Gannett joined the Metromix partnership in 2007. Jack Williams, then president of Gannett Digital, said in a statement at the time: “Together we can take the established and successful Metromix brand and deliver it -- with local authenticity -- to all the nation’s top markets. The concept is simple: make it fun, make it relevant, make it the place to go.''

'Tribune has bailed out'
But a Gannett Blog reader, Anonymous@8:56 p.m., claimed in a comment last week that Williams is no longer involved with Metromix, raising questions about who's shepherding the venture as Gannett hunts for a Tribune replacement.

"I was speaking with a very good friend of mine there and she told me . . . Gannett has been having trouble finding an investor for Metromix, and that since Tribune has bailed out on this investment, she said that Hearst was approached, but they are not interested."

Their comment continued: "If you ask the Digital team, they do not even support the product anymore, as all functions have been moved to Chicago. Our site deployed it and we feel like we could build a better product than what Metromix has put together. We are already starting to build our own social-entertainment site and we will promptly remove Metromix."

What's going on with your Metromix site? Please post your replies in the comments section, below. To e-mail confidentially, write jimhopkins[at]gmail[dot-com]; see Tipsters Anonymous Policy in the rail, upper right.

Wednesday, February 03, 2010

Amid hiring slowdown, digital stuck in neutral

[Digital's share of overall quarterly revenue; dollars in millions]

In the emerging online world, CareerBuilder and Gannett's other digital businesses should be the company's fastest growers, contributing an ever-increasing share of overall revenue.

But the past six quarters of financial results show the segment has been mostly stuck in neutral, underscoring the company's continued dependence on traditional revenue streams -- especially U.S. newspaper advertising.

Corporate blames digital's performance on the recession, which sharply curtailed hiring among employers. That hurt sales at digital's big kahuna, jobs website CareerBuilder, because companies didn't place many help-wanted ads.

The impact of lost CareerBuilder revenue was especially pronounced in the fourth quarter. Digital segment revenue totaled $158 million, down 7.2% from $170 million in the fourth quarter of 2008.

The segment's other businesses are PointRoll, ShopLocal, Planet Discover, Schedule Star and Ripple6. Their revenues have been combined into a separate digital segment in the company's financial reports since the third quarter of 2008.

Consider this: Digital's share of overall revenue was just 10.6% of Gannett's total $1.485 billion in fourth-quarter revenue. That share hasn't changed much since the fourth quarter of 2008, when it was 9.8%. (See chart, above.)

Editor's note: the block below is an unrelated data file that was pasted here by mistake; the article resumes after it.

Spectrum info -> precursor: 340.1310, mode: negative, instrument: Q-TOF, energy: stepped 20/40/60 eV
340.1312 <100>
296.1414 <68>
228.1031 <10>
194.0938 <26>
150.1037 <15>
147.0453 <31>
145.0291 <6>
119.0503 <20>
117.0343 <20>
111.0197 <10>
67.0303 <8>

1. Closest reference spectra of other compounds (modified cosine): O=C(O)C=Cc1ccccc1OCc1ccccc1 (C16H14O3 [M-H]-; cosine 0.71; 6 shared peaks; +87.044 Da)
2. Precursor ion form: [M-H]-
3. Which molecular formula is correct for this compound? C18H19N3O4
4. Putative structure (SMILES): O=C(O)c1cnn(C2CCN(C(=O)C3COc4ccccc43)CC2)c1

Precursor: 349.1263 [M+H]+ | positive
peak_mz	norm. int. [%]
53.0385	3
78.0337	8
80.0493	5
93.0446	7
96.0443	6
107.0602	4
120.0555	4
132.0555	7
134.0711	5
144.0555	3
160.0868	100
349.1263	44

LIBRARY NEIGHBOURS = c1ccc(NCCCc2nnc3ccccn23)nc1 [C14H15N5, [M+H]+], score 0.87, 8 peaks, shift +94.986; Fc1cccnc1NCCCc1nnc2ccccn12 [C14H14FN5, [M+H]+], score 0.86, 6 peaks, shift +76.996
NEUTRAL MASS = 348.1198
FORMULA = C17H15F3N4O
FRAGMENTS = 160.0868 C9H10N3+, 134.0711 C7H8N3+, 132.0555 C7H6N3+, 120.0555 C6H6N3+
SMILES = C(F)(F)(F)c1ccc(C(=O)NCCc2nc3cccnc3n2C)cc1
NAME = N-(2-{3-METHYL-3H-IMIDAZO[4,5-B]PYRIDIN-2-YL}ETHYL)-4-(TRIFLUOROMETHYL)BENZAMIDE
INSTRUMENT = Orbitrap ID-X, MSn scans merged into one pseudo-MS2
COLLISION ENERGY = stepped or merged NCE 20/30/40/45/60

In other words, publishing and broadcasting revenue -- especially newspaper advertising -- still represent nearly 90% of all Gannett revenues. If those continue falling, and digital doesn't pick up the slack, the company is going to be hard-pressed to maintain the bottom line: profits.

How are digital advertising sales where you work? Please post your replies in the comments section, below. To e-mail confidentially, write jimhopkins[at]gmail[dot-com]; see Tipsters Anonymous Policy in the rail, upper right.

Wednesday, April 22, 2009

Just In | Gannett announces network's formation

For that last Japanese soldier emerging from World War II hiding, the company just moved the following statement across BusinessWire. I can't see any "new" news here -- unless it's a precursor to a spinoff:

Gannett Co. announced today the formation of a groundbreaking network that will change the way advertisers reach their target customers. The Gannett Digital Media Network ties together more than 100 digital communities with a combined reach of approximately 25 million people.

Included in the network are Gannett’s best-of-breed news and information sites, led by, the web site for the nation’s largest-selling daily newspaper. It also includes the local sites for Gannett’s massive network of newspaper and broadcast properties, representing some of the most recognized brands in their communities, such as and The consumers visiting these sites are incredibly attractive to advertisers. On the whole, they skew higher on metrics such as education and household income and, according to a recent Jupiter Research study, local sites rank highest for trust in advertising and attract consumers who spend more money online. This combination of national reach and true local engagement makes the Gannett Digital Media Network unique.

Beyond news and information, the Gannett Digital Media Network can also help marketers build relationships with influential audiences on a variety of growing niche sites, including:
  • (, an innovative new local social network for moms in 80 markets across the country.
  • (, the largest prep sports site in the country, reaching teens, moms and dads.
  • (, the local entertainment and nightlife guide reaching the young urban market.
  • (, which operates the leading action sports network online, attracting millennials and extreme sports enthusiasts everywhere.
But wait, there's more!